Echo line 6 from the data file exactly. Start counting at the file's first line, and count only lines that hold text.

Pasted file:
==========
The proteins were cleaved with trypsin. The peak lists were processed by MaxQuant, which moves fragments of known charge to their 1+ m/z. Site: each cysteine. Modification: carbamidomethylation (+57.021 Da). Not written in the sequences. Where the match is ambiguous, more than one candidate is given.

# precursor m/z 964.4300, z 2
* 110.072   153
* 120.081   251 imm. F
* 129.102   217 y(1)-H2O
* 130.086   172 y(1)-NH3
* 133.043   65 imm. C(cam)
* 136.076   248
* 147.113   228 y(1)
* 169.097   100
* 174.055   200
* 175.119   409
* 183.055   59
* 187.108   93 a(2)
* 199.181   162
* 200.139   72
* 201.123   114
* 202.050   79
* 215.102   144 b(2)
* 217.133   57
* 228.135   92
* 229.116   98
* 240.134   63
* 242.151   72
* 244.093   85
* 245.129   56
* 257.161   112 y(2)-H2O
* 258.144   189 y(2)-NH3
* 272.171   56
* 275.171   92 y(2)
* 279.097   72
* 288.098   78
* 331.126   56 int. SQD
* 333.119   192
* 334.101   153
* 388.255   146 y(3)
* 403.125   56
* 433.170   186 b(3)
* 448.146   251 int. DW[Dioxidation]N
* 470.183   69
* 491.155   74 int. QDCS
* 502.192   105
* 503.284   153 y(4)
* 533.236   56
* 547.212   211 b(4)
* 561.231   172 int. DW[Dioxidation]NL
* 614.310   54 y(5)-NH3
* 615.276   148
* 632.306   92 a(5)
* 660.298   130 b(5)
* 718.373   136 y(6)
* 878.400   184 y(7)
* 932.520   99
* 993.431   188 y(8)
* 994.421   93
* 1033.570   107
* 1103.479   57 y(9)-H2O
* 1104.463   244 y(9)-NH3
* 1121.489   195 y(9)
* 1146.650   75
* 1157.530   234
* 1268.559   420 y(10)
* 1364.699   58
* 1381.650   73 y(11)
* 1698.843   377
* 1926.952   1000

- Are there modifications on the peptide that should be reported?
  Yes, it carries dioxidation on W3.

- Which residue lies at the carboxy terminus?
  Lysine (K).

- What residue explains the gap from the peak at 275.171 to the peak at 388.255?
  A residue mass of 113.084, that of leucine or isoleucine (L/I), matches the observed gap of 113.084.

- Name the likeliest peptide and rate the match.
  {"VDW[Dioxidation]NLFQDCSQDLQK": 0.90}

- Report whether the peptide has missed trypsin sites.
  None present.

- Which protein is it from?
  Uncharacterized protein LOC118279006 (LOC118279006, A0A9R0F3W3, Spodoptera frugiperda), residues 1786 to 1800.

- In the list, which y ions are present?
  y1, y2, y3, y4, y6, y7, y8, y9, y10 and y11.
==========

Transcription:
* 130.086   172 y(1)-NH3